The way he tells story is gripping, artful, poetic, deeply profound, and boundary-pushing as evidenced in Pan’s Labrynth and The Shape of Water. After having seen Pan’s Labrynth (El laberinto del fauno), it became clear that his gift of storytelling transcended me and is when I felt that swell of youthful curiosity and the belief that magic really does exist … and that magic lives and breathes in movies. It was a reminder of the moments growing up when a film could transport me entirely to a place where I no longer existed in reality and instead became fully immersed in the art of cinema. I remember the feeling of sheer enchantment sweeping over me as he spoke on the panel of filmmakers years later. His work is profoundly magical, honest, and rooted in his Mexican upbringing.
When it comes to Mexican filmmaker Alejandro González Iñárritu, his style of filmmaking is stylized and incredibly gut wrenching. Unapologetically rooted in exposing the human condition, González Iñárritu takes tremendous risks in his films. The continual theme is one that exposes the core of who we are fundamentally as human beings. Using the human psyche to unravel the hero’s journey, his films have a darkness to them that inevitably make then hauntingly beautiful. And he never is one to take the easy route to accomplishing whatever cinematic realm he strives to create.
González Iñárritu is the first Mexican director to be nominated for the Academy Award for Best Director and by the Directors Guild of America for Best Director. He is also the first Mexican-born director to have won the Prix de la mise en scene or best director award at Cannes (2006), the second one being Carlos Reygadas in 2012. His six feature films, ‘Amores Perros’ (2000), ’21 Grams’ (2003), ‘Babel’ (2006), ‘Biutiful’ (2010), ‘Birdman’ (2014) and ‘The Revenant’ (2015), have gained critical acclaim world-wide including two Academy Award nominations. Alejandro González Iñárritu was born in México City. At the age of 17, he crossed the Atlantic on a cargo ship and by 19 worked his way across Europe and Africa. He has said that these experiences had a deep influence on him as a filmmaker. Many of his films are set in the places he visited on those journeys at such an impressionable age.
González Iñárritu returned to México City and majored in communications at Universidad Iberoamericana. He began his career as a radio host on WFM in México in 1984, and by 1998 he was the director of the radio station. During that time he had interviewed rock stars, airing live concerts and WFM became the number one radio station in México. From 1987 to 1989, he composed music for six Mexican feature films. It’s no surprise that he believes music was his first love and has inevitably influenced him even more than film.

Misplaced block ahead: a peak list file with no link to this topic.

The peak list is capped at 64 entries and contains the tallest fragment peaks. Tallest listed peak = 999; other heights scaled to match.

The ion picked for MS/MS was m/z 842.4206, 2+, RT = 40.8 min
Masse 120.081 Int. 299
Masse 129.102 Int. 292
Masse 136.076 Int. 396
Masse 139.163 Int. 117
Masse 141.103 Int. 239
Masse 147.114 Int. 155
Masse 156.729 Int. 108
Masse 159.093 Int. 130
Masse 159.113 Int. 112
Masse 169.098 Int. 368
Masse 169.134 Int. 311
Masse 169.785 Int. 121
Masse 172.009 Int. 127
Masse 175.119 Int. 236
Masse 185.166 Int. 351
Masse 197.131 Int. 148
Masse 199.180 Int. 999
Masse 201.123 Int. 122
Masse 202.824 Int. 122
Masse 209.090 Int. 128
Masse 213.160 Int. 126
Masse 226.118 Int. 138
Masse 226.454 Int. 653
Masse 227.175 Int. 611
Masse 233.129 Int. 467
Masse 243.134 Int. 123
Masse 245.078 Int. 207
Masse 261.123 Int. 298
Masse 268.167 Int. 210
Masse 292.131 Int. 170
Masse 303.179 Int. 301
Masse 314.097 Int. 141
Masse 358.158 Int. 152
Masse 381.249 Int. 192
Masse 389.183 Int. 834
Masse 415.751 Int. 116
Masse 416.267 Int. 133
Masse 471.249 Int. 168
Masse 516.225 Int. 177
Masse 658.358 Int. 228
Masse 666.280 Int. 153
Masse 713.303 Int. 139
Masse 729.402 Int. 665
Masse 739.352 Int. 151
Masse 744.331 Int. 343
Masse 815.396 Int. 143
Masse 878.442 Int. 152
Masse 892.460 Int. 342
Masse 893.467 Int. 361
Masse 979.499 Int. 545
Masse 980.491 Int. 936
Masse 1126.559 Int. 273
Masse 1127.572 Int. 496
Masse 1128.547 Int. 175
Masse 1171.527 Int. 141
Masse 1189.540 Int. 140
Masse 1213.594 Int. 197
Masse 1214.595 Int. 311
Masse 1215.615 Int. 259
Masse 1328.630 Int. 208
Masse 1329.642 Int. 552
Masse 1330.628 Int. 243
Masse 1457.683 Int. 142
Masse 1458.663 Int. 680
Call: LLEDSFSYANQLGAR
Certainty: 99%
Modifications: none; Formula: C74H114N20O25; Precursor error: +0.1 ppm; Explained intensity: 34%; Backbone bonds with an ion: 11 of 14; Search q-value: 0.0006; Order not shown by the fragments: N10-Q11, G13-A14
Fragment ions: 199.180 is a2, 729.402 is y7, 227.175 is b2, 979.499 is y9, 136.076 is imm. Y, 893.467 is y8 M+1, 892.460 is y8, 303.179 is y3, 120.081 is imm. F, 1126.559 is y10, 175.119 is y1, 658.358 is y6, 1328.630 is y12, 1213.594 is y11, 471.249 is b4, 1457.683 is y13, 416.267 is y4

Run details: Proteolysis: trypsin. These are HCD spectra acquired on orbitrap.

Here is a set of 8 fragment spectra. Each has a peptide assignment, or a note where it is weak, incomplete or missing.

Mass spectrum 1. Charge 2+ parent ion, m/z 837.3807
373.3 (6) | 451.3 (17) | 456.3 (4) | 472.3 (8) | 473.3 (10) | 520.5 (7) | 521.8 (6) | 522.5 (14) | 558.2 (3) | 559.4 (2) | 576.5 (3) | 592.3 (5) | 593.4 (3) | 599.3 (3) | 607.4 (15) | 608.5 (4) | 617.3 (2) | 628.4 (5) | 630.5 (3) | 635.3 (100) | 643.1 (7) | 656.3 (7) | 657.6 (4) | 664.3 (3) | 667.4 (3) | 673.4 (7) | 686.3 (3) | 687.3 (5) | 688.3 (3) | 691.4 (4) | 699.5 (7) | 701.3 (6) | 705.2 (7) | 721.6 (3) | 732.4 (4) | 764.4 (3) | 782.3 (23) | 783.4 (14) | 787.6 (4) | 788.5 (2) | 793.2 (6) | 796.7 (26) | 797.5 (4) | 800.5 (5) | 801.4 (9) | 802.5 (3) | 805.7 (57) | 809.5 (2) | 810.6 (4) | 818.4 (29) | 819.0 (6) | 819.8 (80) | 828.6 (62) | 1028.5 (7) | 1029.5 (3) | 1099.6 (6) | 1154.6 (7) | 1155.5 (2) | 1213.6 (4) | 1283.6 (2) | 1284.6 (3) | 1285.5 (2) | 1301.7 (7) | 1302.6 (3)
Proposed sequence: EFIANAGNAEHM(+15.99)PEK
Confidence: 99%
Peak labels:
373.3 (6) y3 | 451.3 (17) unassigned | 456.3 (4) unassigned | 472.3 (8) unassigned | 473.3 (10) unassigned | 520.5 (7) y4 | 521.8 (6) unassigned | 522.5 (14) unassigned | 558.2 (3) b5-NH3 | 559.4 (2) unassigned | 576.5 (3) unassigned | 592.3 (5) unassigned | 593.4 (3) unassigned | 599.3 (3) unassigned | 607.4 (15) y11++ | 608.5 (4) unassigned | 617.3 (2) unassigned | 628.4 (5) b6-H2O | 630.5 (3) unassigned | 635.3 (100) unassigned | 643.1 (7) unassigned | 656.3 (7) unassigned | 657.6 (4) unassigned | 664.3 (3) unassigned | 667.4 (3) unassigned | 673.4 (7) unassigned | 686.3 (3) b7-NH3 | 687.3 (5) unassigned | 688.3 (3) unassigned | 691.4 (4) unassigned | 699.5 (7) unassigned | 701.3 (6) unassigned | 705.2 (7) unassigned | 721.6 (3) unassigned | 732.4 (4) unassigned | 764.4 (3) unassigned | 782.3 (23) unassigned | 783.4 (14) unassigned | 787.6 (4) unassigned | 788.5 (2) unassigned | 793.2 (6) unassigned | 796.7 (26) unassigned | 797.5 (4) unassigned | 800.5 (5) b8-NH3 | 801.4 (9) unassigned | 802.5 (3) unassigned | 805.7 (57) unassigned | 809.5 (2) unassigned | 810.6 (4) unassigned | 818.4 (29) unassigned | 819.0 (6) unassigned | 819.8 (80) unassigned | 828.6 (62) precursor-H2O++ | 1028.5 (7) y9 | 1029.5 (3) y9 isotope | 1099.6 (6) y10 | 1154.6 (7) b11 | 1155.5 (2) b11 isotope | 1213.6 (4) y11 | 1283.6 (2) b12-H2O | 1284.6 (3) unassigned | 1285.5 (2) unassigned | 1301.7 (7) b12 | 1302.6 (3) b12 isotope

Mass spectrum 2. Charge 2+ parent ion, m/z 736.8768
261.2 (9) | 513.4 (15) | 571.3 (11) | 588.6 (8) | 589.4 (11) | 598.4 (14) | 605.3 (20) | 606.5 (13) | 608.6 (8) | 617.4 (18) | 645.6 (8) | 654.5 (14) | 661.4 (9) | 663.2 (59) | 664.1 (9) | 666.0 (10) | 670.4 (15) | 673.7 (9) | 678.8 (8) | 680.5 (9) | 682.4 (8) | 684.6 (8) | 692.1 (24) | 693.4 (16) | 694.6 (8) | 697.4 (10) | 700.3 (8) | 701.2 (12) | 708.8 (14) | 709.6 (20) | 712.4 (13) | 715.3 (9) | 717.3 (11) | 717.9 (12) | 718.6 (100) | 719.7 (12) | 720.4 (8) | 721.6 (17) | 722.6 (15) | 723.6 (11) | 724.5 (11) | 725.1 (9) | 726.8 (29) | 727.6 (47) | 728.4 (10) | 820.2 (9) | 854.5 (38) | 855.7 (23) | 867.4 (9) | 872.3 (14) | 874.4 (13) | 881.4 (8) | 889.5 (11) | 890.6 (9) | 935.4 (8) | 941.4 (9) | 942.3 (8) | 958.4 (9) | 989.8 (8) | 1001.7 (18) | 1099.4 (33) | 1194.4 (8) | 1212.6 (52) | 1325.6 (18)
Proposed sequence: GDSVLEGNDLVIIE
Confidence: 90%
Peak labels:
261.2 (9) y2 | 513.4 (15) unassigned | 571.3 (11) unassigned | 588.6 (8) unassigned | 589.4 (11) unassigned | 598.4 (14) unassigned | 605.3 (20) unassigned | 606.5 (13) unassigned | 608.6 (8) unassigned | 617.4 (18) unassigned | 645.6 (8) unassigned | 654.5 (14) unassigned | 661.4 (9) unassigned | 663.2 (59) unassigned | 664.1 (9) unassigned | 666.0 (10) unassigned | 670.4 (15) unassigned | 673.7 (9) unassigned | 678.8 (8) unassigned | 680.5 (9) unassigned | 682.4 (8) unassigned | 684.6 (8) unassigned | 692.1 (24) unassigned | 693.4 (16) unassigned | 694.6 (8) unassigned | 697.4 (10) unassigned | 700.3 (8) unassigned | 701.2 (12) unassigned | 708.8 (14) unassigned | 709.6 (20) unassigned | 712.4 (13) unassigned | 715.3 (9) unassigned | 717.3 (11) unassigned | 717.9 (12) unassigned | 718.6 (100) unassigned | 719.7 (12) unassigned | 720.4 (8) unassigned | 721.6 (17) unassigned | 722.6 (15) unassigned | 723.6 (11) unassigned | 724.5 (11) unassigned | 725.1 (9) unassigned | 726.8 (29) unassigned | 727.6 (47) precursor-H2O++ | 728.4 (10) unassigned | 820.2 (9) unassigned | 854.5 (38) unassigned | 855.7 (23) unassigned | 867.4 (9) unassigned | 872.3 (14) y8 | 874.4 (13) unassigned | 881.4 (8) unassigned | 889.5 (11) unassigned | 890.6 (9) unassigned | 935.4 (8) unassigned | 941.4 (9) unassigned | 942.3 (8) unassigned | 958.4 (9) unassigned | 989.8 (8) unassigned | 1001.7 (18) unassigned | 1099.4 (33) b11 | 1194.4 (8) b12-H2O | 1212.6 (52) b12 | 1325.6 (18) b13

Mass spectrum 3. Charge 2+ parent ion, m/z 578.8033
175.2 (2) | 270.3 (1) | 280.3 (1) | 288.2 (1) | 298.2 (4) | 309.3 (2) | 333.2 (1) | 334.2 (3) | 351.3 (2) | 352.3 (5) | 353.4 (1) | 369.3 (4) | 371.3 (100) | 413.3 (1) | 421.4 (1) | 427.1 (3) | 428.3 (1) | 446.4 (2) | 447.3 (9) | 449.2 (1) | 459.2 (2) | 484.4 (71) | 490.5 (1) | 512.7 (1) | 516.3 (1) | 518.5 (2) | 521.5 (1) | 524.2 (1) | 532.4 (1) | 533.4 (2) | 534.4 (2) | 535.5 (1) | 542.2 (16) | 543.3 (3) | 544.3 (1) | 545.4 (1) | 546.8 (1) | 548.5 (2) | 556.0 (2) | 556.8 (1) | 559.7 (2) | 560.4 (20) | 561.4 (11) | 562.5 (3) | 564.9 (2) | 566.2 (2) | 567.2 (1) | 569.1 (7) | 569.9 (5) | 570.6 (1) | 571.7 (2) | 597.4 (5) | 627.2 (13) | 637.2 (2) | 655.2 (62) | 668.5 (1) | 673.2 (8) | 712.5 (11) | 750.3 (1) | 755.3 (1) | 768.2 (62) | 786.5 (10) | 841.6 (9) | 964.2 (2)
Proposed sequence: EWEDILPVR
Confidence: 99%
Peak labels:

González Iñárritu created Z films in Mexico with Raul Olvera in the 90’s and that’s when he began writing, producing and directing television and inevitably, film. He studied under Polish theatre director Ludwik Margules, as well as Judith Weston in Los Angeles. His first film in the states that put him on everyone’s radar is Amores Perros. A film with a story that exposes the world of dog fighting while simultaneously making a brutally honest statement about the dog fight humans are in every single day. After that, he wrote and directed several projects, but it is Oscar nominated and winning films Biutiful, Birdman or (The Unexpected Virtue of Ignorance), and The Revenant that cemented his fate as one of the most formidable filmmakers in the United States and México.
Having the pleasure of watching Birdman at The Theatre at Ace Hotel in downtown Los Angeles live while the brilliant Mexico City jazz drummer Antonio Sánchez played in unison with the film, the power of González Iñárritu’s ability to bring the page to life while infusing the potency of music is undeniable. He is a life force that exudes conviction, passion, and an emotional depth necessary to visual storytelling.
That said, while the men above are phenomenal talents, I also want to highlight the abundance and importance of Mexican female filmmakers. Recent Mexican filmmakers you need to know are Issa Lopez, Kenya Márquez, Maria Sojob, Tatiana Huezo, Betzabé García, Mariana Chenillo, Alejandra Márquez Abella, Patricia Riggen, Natalia Beristáin, and Lila Avilés. Riggen directed 3 episodes of the most recent Tom Clancy’s, Jack Ryan series with John Krasinzki and Aviles is known for her film, The Chambermaid.
We will be doing a second piece focusing on female Mexican filmmakers, writers, and producers next to expand upon the immense talent Mexicana filmmakers bring to the table. For now, below is a look at 30 (of 66) films directed by Mexican women from 1977-2016 (thanks to Angela Guerrero at MUBI for compiling this list).
Bios shared are from IMDb.